Then they shut up, because they know they’ve made a solid argument.

Follow these five tips to write with authority:

a. Kill off filler words

Which pair of sentences grabs your attention more?

The quality of your content is determined by how valuable it is in addressing the needs of your audience. So don’t write a single word without considering how it benefits your readers.

OR

Valuable content addresses the needs of its audience. Don’t write a word unless it benefits your readers.

Simplicity is Part 1 of the fixes here. Many people don’t catch Part 2.

Believe it or not, the second thing that shouldn’t be there is the word “so.”

“So” is a filler word. One study found that it’s the single word most likely to torpedo a TED speaker’s credibility – and the same is true for blogging. “So” indicates a lack of confidence, so it shouldn’t be in your writing. (See what I did there?)

As Oli says,

By removing the word “so” from your sentence you create a powerful position statement as opposed to an apologetic teenage shrug.

The word “so” just one example of phrasing that weakens your position – but the point is that readers respond to confidence. They respond to authority. Filler words undermine that authority. Get rid of ‘em.

b. Don’t bother with data unless it’s actually meaningful

Anybody can Google up some semi-relevant stats and slap them together. That’s not thought leadership; it’s cutting-and-pasting.

What if, this far down in the article, I started saying things like, “Using data will make your content 40% more popular,” and started dancing around (metaphorically speaking) like I’d just dropped an epic knowledge bomb on you?

Dilbert comic about numbers in content

Dilbert

A statistic like that might be factually true – but it doesn’t tell you anything concrete. It’s not actionable. It’s not even specific.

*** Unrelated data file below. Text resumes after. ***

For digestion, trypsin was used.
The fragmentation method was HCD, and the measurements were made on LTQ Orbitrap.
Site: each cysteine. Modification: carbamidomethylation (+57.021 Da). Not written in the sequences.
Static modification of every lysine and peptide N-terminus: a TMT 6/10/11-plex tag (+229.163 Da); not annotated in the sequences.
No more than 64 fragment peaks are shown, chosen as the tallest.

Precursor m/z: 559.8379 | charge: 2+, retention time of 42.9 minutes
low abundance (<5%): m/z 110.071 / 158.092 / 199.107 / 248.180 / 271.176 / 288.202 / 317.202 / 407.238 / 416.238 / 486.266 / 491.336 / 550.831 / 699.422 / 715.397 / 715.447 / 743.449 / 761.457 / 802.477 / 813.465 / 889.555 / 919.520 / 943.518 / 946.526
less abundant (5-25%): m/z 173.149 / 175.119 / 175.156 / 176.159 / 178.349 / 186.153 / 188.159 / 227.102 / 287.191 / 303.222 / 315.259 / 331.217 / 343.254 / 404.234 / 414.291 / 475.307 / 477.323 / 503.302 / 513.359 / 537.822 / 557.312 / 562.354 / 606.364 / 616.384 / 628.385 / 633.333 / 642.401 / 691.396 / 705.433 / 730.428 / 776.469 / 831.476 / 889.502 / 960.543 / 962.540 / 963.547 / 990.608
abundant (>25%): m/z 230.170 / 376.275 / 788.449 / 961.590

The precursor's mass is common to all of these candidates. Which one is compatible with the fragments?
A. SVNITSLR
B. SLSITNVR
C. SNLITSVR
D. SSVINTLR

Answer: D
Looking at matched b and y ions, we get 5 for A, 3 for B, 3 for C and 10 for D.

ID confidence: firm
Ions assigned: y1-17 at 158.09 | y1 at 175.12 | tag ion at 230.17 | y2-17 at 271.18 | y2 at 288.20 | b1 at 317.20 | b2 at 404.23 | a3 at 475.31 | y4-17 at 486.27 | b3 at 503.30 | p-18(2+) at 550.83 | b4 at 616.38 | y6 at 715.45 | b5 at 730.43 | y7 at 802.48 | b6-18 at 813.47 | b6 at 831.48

You’d be perfectly justified in asking:

  • 40% more popular as opposed to what?
  • In what context?
  • What are your sources?
  • How drunk were you when you wrote this?

…and many other pointed questions.

When you cite statistics in your writing, cite them in relevant, useful, actionable ways. Here’s a great article by the Writing Center at the University of North Carolina – and another article by Buffer – on how to make that happen.

c. Talk transparently about your sources

If you’re proud of your source, don’t be coy about it. And if you’re not proud about your source, then find another source.

Verify the reputation of each source you cite, as far as you’re able. A quick Google search is usually enough to give you a basic “yes” or a “hell no.”

d. Deliver on your promise to add value

Remember in the section on writing intros, when I said you need to promise to fix something in your post? Yeah, readers actually want you to deliver on that.

You might be writing blog posts to draw attention to your products – but that’s not a reason for anyone to read them. They’re investing their time with you because they want to solve a problem, or gain an insight, or just be blown clean out of their socks by the sheer force of your genius.

One way or another, it’s your job to make the ride worth the time.

e. Spellcheck that shit

There’s no easier way to lose credibility than to have “spellng mistaks” in your text.

I mean, do I really have to say this in 2015? When any piece of software you could possibly be writing in has its own built-in spell checker?

There’s just no valid excuse for this.

Problem 4: Headlines and subheads that don’t help the reader

“I’m so pumped to read this irrelevant wall of text written by a stranger!”

– literally no one ever

A captivating headline tells people your content is relevant; that it’s worth the read. It makes people click your link. It makes at least some of them start reading. And if you’ve written a solid intro, that may just be enough to draw them into your world.

Subheads serve some different, but equally important purposes. They help break up your text – colourfully if you’ve got a good blog design (and you should). They draw attention to important points. They help readers find the sections they want.

In short, an engaging headline gives people a reason to read your article – and an engaging subhead gives them a reason to read each section.

Follow these four tips to write headlines and subheads that leap off the page:

a. Keep your heads and subheads clear and specific

Here’s one of my articles’ subheads that Oli tore apart: “Step 1: Top of the Funnel.”

How many problems can you see with it?

Well, first off, “Top of the Funnel” isn’t even a step. It’s not something to do; it’s just a phrase. Beyond that, this subhead doesn’t tell readers what’s coming in the section below. It’s not specific, so it serves no place as a placeholder.